Chromatin organization in Arabidopsis root epidermal development

Lead Research Organisation: John Innes Centre
Department Name: Contracts Office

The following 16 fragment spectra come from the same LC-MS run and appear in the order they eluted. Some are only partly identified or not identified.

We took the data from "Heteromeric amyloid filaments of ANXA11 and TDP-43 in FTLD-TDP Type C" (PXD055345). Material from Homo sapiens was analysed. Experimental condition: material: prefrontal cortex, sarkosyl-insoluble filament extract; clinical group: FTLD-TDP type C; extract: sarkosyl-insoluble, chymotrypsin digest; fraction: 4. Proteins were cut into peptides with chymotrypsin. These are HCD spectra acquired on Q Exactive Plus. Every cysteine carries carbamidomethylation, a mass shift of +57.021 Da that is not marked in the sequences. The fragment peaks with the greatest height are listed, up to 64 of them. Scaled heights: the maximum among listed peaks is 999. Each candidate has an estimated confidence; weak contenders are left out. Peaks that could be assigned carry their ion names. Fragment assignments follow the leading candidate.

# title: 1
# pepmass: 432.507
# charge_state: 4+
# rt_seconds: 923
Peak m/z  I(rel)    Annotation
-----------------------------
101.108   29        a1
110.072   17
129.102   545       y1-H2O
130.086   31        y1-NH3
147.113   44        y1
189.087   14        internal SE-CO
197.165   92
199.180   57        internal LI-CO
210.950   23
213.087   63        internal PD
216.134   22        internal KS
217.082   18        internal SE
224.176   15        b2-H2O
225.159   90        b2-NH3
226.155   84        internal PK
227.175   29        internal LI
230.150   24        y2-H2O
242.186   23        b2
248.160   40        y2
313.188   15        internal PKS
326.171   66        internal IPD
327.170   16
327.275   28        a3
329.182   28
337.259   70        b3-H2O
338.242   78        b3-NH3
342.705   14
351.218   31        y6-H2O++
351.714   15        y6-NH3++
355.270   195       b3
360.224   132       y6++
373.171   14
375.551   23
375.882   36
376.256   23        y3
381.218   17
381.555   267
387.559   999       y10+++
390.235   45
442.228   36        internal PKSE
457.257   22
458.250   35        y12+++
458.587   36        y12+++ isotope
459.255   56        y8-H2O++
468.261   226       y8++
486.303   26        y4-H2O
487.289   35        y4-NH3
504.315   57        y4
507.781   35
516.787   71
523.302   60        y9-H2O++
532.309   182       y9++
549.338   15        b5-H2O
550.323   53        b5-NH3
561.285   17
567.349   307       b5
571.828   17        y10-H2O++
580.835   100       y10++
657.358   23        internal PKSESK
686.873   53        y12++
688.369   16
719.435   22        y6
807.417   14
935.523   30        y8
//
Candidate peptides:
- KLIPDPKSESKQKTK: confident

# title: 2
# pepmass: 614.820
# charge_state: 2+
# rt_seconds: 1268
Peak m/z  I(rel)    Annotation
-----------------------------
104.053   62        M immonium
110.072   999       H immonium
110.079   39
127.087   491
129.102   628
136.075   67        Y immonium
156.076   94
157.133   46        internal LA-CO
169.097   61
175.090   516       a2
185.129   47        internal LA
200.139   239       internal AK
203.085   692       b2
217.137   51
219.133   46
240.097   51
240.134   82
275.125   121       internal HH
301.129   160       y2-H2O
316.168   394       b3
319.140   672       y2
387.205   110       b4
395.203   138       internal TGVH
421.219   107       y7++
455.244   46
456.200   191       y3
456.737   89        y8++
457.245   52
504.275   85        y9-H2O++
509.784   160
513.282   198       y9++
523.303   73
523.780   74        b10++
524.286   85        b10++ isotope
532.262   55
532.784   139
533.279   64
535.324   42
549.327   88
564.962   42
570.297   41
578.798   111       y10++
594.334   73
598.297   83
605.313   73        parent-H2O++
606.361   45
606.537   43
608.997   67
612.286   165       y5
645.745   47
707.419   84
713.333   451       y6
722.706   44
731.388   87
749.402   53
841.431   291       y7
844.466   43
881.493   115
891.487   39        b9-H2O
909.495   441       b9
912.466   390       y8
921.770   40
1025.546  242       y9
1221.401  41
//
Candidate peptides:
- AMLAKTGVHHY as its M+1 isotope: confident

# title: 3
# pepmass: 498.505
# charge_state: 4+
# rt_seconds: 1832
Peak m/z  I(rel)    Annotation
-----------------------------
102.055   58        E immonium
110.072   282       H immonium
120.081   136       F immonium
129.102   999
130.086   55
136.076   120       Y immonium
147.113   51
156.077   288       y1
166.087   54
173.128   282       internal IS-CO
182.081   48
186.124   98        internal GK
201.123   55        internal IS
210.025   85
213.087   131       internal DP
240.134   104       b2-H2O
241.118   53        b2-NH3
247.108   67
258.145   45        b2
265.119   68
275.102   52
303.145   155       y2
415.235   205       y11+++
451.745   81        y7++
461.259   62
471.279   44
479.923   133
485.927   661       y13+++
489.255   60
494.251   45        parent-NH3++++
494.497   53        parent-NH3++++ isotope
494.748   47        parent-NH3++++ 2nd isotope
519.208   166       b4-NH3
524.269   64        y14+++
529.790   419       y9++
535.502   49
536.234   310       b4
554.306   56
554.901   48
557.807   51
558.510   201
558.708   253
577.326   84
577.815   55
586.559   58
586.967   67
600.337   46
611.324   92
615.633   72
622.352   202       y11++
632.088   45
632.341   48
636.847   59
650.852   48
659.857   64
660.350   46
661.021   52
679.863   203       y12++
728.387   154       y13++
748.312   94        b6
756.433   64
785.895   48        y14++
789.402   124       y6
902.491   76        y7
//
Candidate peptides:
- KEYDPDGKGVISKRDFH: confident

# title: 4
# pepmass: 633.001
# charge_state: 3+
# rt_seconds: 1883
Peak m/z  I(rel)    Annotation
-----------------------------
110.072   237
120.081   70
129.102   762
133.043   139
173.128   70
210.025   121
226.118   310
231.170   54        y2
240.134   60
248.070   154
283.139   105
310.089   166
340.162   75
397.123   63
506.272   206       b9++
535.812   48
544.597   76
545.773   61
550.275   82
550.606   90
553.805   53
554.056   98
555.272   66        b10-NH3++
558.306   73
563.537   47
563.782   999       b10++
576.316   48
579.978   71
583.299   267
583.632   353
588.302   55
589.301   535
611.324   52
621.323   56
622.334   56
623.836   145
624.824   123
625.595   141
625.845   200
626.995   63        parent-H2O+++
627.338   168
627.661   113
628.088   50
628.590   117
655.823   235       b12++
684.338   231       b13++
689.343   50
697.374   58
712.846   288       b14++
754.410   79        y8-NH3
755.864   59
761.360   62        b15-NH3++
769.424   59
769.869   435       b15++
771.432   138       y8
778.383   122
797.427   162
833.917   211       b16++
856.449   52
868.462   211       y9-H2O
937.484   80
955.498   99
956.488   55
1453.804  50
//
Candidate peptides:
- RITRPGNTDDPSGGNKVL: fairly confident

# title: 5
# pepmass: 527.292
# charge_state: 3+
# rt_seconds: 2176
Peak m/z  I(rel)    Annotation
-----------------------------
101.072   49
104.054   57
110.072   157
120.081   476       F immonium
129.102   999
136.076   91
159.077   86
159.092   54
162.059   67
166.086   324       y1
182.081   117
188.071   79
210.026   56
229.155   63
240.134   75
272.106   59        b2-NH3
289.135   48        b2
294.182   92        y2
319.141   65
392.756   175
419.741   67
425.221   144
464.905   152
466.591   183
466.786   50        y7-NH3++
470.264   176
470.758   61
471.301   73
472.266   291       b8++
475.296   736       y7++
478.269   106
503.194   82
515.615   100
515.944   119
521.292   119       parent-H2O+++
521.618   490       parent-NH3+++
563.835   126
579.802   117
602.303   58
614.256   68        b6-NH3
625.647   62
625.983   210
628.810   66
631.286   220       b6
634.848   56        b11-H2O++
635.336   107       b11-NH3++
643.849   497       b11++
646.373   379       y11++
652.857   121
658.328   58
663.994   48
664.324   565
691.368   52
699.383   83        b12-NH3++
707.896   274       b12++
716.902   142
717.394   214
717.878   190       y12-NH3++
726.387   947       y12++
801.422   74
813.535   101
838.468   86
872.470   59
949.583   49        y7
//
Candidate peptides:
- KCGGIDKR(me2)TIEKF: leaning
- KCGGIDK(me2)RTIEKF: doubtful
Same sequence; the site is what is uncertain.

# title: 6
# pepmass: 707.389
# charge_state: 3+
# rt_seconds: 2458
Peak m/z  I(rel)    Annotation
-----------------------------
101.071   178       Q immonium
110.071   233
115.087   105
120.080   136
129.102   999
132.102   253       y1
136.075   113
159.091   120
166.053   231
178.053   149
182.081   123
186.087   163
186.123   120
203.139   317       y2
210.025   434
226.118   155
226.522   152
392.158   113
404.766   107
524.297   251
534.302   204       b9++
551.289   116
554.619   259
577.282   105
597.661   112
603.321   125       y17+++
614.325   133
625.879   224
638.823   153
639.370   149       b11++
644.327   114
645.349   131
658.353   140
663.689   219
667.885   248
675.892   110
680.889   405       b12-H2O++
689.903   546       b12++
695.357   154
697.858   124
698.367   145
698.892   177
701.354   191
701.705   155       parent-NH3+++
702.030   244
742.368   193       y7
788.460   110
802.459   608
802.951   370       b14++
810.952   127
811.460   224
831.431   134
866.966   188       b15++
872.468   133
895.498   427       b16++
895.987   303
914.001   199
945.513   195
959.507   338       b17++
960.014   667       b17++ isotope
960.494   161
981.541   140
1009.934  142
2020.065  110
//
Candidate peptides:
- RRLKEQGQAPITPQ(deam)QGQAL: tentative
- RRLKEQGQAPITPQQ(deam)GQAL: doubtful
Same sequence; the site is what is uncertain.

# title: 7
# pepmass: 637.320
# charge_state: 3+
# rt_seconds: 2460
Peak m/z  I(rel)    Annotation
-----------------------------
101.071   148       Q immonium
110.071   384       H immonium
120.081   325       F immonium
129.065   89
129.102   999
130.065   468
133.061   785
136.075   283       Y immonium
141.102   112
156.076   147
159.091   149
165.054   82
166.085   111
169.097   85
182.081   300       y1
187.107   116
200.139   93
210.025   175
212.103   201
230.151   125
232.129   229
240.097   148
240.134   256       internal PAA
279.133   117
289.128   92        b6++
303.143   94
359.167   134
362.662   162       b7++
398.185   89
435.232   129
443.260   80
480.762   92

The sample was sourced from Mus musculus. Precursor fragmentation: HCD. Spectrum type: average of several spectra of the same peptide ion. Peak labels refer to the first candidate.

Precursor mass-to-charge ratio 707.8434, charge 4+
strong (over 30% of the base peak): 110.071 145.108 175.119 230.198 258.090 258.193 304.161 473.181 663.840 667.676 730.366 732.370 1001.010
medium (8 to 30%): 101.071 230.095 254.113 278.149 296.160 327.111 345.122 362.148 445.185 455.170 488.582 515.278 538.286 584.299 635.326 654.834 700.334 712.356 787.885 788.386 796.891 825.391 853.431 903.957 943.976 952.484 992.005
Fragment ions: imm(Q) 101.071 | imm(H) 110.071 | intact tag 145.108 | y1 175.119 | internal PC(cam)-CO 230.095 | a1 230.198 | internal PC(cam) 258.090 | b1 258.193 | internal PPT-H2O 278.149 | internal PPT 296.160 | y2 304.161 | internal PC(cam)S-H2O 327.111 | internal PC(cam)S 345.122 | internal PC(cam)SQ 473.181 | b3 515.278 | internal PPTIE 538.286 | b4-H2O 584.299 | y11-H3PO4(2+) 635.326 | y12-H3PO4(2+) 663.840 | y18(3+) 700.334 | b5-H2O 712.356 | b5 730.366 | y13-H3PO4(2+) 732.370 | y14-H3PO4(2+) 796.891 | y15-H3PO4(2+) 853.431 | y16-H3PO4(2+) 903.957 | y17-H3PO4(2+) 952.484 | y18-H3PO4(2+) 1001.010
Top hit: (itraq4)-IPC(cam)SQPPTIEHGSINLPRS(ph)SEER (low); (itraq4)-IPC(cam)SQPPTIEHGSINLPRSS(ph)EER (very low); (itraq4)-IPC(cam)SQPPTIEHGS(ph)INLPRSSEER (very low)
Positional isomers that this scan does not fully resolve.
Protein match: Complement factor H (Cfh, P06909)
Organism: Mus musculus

In general, all the different types of cells that comprise a complex organism like a plant or an animal have the same genes. An important question is how a single set of genes can be used in different ways to produce these different types of cells. One answer that is now emerging is that the genes are modified in semi-permanent ways - epigenetically - so that some can be switched on and others cannot. Thus different types of cells have the same genes, but different epigenetic states. Important questions are how these epigenetic states are set up and to what extent and under what circumstances they can be changed. An understanding of this will have far reaching consequences for biology and medicine. In animals, it is relatively difficult to change epigenetic states, which is probably one reason why most animal cell types cannot be regenerated. On the other hand, plant cells are much more flexible in their development, which is why plants can often be regenerated from pieces of tissue (cuttings) or even single cells. One reason for this is likely to lie in the way plant genomes are modified epigenetically. We have begun a detailed study of one gene that is responsible for causing specific cells in the root of a plant to become root hair cells. We have been able to show by advanced microscopy that the region of the DNA containing this gene is in a different physical state in cells that will become root hair cells from cells that will not. Furthermore, we have shown by looking at naturally occurring aberrant cells that this difference in state is reversible and is reset every time the cells divide. In this proposal we will study the detailed biochemical basis of the physical difference in this gene. This should ultimately allow us to find out how and why the genes are in different states in different cells, and how this state is set and reset. We expect that this will help to explain how plant cells can change their developmental fates more easily than animal cells.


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